Efua Traoré Wins 2018 Africa Short Story Prize

Efua Traoré, who grew up in a little town in the south of Nigeria, wins with a first person narrative that sees a 13-year-old boy wrestle with the question of what it means to find True Happiness.

The Nigerian-German writer Efua Traoré is announced the regional winner for Africa in the world's most global literary prize. aThe Commonwealth Short Story Prize is awarded for the best piece of unpublished short fiction from the Commonwealth. It is the only prize in the world where entries can be submitted in Bengali, Chinese, English, Malay, Portuguese, Samoan, Swahili, and Tamil. Read more...
Efua Traoré
Efua Traoré

The Nigerian-German writer Efua Traoré is announced the regional winner for Africa in the world’s most global literary prize.

Efua Traoré, who grew up in a little town in the south of Nigeria, wins with a first person narrative that sees a 13-year-old boy wrestle with the question of what it means to find True Happiness.

The Commonwealth Short Story Prize is awarded for the best piece of unpublished short fiction from the Commonwealth. It is the only prize in the world where entries can be submitted in Bengali, Chinese, English, Malay, Portuguese, Samoan, Swahili, and Tamil.

The international judging panel, chaired by the novelist and poet Sarah Hall, has chosen the five regional winners – tackling issues from abortion to transgender identity, from religion to mental illness – from a shortlist of 24, with 5182 stories submitted from 48 Commonwealth countries.

The Commonwealth Short Story Prize is run by Commonwealth Writers, which develops and connects writers across the world and tackles the challenges they face in different regions.

Commonwealth Writers is the cultural initiative of the Commonwealth Foundation, whose Director-General, Vijay Krishnarayan, said of this year ‘s winners: ” These remarkable stories are testament to the vitality and range of writing from around the Commonwealth, to the importance of a truly international prize: one that works across linguistic and cultural boundaries.”

Sarah Hall said: “Each of the winning regional stories speaks strongly for itself in extraordinary prose, and speaks for and beyond its region, often challenging notions of identity, place and society. Individually, the stories exhibit marvellous imaginative and stylistic diversity; together, they remind us that our deeper human concerns and conundrums are shared, and that the short story form is uniquely adept at offering the reader a world in which she or he might feel a sense both of belonging and un-belonging, might question his or her understanding of the world.”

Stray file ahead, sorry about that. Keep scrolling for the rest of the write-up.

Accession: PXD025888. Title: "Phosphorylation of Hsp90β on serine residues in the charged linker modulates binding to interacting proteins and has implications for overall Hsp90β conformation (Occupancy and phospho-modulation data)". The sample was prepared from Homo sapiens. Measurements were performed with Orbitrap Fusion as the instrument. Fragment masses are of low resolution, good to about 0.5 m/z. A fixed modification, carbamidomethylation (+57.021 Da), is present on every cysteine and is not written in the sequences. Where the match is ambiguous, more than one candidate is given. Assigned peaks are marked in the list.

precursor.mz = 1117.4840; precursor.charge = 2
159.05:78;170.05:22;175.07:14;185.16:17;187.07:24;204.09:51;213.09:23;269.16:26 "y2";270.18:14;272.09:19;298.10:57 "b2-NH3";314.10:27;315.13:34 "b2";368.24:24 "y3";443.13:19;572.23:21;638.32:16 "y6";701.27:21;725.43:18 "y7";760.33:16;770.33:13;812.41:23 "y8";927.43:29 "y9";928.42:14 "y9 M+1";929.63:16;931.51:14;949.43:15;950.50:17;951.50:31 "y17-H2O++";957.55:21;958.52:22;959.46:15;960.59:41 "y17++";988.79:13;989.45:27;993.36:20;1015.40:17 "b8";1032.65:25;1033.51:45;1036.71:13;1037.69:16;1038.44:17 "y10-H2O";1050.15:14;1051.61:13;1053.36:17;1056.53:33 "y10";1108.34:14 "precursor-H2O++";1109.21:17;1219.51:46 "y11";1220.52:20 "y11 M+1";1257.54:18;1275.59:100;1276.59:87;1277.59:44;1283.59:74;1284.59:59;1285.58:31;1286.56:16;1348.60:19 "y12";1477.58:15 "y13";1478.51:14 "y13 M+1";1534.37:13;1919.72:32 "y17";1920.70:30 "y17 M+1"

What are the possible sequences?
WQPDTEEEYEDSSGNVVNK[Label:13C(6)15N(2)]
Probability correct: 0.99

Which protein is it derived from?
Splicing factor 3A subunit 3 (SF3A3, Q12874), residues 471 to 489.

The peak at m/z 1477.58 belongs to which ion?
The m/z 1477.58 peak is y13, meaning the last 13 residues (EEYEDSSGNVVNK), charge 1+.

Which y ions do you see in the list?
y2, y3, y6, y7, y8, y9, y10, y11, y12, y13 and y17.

Efua Traoré said: “Africa – and in particular Nigeria – has the most amazing story-tellers. This prize gives me the humbling feeling of being part of something great. I am truly honoured.”

Representing linguistic diversity and the richness of varied literary traditions, the five winning stories are a showcase of some of the best talent at work across the Commonwealth right now.

The prize is judged by an international panel of writers, representing each of the five regions of the Commonwealth. The 2018 judges are Damon Galgut (Africa), Sunila Galappatti (Asia), Kateri Akiwenzie-Damm (Canada and Europe), Mark McWatt (Caribbean), and Paula Morris (Pacific).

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The prize partners with the British literary magazine Granta, which will publish all regional winner stories online, starting today, featuring one story a week on a Wednesday.

Luke Neima, Granta’s Online Editor, said: “Granta magazine is delighted to be introducing the storytellers and writers who have been awarded the 2018 Commonwealth Short Story Prize to our readers. This year ‘s selection introduces exciting emerging talents from around the world, writers who bring to their readers a thrilling and essential glimpse of the tradition, culture and vibrancy of life across the Commonwealth. Here is a rich new seam of voices, ideas, and talent from around the world.”

The five regional winners are:
– The Nigerian-German writer Efua Traoré, who grew up in a little town in the south of Nigeria, wins in Africa with a first person narrative that sees a 13-year-old boy wrestle with the question of what it means to find True Happiness.

– Jenny Bennet-Tuionetoa, a human rights advocate and LGBTQIA activist from Samoa, is being awarded in the Pacific region for Matalasi, a story that covers the lifetime of a young transgender man, set on the day of his agreed wedding – as a woman.

– In Passage, Kevin Jared Hosein, who also won the Caribbean regional prize in 2015, sends his midlife crisis-ridden protagonist into the wilderness in search for a mystery woman – with unforeseen consequences for others, and for himself.

– The British writer and former videogame producer Lynda Clark is being awarded in Europe for Ghillie’s Mum – a surrealist take on a mother and son relationship that explores mental illness in a fresh and unusual way.

– In Asia, the regional prize goes to Sagnik Datta, a writer from Siliguri, India, for The Divine Pregnancy in a Twelve Year Old Woman, which sees a small village confronted with the mother’s decision not to bear the child of God.

All Africa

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